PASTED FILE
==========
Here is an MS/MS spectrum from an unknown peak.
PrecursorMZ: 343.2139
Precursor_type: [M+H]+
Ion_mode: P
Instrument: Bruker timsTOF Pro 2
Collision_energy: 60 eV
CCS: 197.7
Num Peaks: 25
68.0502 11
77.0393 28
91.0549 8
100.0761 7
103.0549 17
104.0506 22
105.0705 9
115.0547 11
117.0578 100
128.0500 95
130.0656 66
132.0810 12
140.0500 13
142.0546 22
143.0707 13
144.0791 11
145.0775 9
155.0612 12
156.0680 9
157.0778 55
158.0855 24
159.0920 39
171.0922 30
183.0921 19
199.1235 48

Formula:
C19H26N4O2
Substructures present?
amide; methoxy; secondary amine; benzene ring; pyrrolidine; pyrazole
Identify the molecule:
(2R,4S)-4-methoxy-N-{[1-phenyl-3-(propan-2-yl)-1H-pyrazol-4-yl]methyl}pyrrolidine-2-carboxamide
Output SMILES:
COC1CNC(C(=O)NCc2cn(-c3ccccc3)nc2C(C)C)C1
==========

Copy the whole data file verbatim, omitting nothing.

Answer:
Here is an MS/MS spectrum from an unknown peak.
PrecursorMZ: 343.2139
Precursor_type: [M+H]+
Ion_mode: P
Instrument: Bruker timsTOF Pro 2
Collision_energy: 60 eV
CCS: 197.7
Num Peaks: 25
68.0502 11
77.0393 28
91.0549 8
100.0761 7
103.0549 17
104.0506 22
105.0705 9
115.0547 11
117.0578 100
128.0500 95
130.0656 66
132.0810 12
140.0500 13
142.0546 22
143.0707 13
144.0791 11
145.0775 9
155.0612 12
156.0680 9
157.0778 55
158.0855 24
159.0920 39
171.0922 30
183.0921 19
199.1235 48

Formula:
C19H26N4O2
Substructures present?
amide; methoxy; secondary amine; benzene ring; pyrrolidine; pyrazole
Identify the molecule:
(2R,4S)-4-methoxy-N-{[1-phenyl-3-(propan-2-yl)-1H-pyrazol-4-yl]methyl}pyrrolidine-2-carboxamide
Output SMILES:
COC1CNC(C(=O)NCc2cn(-c3ccccc3)nc2C(C)C)C1